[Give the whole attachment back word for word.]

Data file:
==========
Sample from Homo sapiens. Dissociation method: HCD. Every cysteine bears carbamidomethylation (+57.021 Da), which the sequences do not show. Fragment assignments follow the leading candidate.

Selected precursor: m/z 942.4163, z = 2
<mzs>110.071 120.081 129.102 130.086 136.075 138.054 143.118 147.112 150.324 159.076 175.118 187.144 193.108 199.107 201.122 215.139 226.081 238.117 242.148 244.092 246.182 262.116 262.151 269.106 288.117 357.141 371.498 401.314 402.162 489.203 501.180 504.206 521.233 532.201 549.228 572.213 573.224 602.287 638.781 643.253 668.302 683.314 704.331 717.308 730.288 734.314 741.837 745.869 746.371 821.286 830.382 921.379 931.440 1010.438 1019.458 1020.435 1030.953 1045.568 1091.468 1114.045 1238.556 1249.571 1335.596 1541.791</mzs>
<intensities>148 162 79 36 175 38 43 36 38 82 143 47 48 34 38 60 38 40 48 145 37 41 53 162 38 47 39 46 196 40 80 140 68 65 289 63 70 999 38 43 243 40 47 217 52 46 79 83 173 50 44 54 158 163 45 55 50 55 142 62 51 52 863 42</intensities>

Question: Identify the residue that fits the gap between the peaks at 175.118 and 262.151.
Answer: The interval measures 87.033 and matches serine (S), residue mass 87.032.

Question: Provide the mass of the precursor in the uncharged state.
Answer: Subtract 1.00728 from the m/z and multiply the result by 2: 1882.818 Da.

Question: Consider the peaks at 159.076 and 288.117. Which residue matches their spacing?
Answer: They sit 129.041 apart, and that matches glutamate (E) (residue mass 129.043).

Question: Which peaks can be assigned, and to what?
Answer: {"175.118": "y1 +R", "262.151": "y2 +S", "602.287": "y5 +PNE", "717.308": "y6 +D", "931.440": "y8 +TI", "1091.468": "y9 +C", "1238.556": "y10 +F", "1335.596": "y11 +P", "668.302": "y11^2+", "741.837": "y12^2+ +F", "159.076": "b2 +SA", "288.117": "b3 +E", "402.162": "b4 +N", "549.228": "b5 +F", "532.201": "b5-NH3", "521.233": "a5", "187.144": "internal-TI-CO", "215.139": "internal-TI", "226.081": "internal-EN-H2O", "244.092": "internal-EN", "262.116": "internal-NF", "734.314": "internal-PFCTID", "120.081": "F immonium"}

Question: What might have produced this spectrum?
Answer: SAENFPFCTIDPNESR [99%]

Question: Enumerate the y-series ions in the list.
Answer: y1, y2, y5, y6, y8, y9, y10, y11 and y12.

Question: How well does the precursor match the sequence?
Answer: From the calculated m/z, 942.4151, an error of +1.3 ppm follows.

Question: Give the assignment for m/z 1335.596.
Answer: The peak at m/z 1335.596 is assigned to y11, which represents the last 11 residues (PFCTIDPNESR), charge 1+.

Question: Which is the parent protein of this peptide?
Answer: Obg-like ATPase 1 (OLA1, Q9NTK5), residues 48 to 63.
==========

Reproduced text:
Sample from Homo sapiens. Dissociation method: HCD. Every cysteine bears carbamidomethylation (+57.021 Da), which the sequences do not show. Fragment assignments follow the leading candidate.

Selected precursor: m/z 942.4163, z = 2
<mzs>110.071 120.081 129.102 130.086 136.075 138.054 143.118 147.112 150.324 159.076 175.118 187.144 193.108 199.107 201.122 215.139 226.081 238.117 242.148 244.092 246.182 262.116 262.151 269.106 288.117 357.141 371.498 401.314 402.162 489.203 501.180 504.206 521.233 532.201 549.228 572.213 573.224 602.287 638.781 643.253 668.302 683.314 704.331 717.308 730.288 734.314 741.837 745.869 746.371 821.286 830.382 921.379 931.440 1010.438 1019.458 1020.435 1030.953 1045.568 1091.468 1114.045 1238.556 1249.571 1335.596 1541.791</mzs>
<intensities>148 162 79 36 175 38 43 36 38 82 143 47 48 34 38 60 38 40 48 145 37 41 53 162 38 47 39 46 196 40 80 140 68 65 289 63 70 999 38 43 243 40 47 217 52 46 79 83 173 50 44 54 158 163 45 55 50 55 142 62 51 52 863 42</intensities>

Question: Identify the residue that fits the gap between the peaks at 175.118 and 262.151.
Answer: The interval measures 87.033 and matches serine (S), residue mass 87.032.

Question: Provide the mass of the precursor in the uncharged state.
Answer: Subtract 1.00728 from the m/z and multiply the result by 2: 1882.818 Da.

Question: Consider the peaks at 159.076 and 288.117. Which residue matches their spacing?
Answer: They sit 129.041 apart, and that matches glutamate (E) (residue mass 129.043).

Question: Which peaks can be assigned, and to what?
Answer: {"175.118": "y1 +R", "262.151": "y2 +S", "602.287": "y5 +PNE", "717.308": "y6 +D", "931.440": "y8 +TI", "1091.468": "y9 +C", "1238.556": "y10 +F", "1335.596": "y11 +P", "668.302": "y11^2+", "741.837": "y12^2+ +F", "159.076": "b2 +SA", "288.117": "b3 +E", "402.162": "b4 +N", "549.228": "b5 +F", "532.201": "b5-NH3", "521.233": "a5", "187.144": "internal-TI-CO", "215.139": "internal-TI", "226.081": "internal-EN-H2O", "244.092": "internal-EN", "262.116": "internal-NF", "734.314": "internal-PFCTID", "120.081": "F immonium"}

Question: What might have produced this spectrum?
Answer: SAENFPFCTIDPNESR [99%]

Question: Enumerate the y-series ions in the list.
Answer: y1, y2, y5, y6, y8, y9, y10, y11 and y12.

Question: How well does the precursor match the sequence?
Answer: From the calculated m/z, 942.4151, an error of +1.3 ppm follows.

Question: Give the assignment for m/z 1335.596.
Answer: The peak at m/z 1335.596 is assigned to y11, which represents the last 11 residues (PFCTIDPNESR), charge 1+.

Question: Which is the parent protein of this peptide?
Answer: Obg-like ATPase 1 (OLA1, Q9NTK5), residues 48 to 63.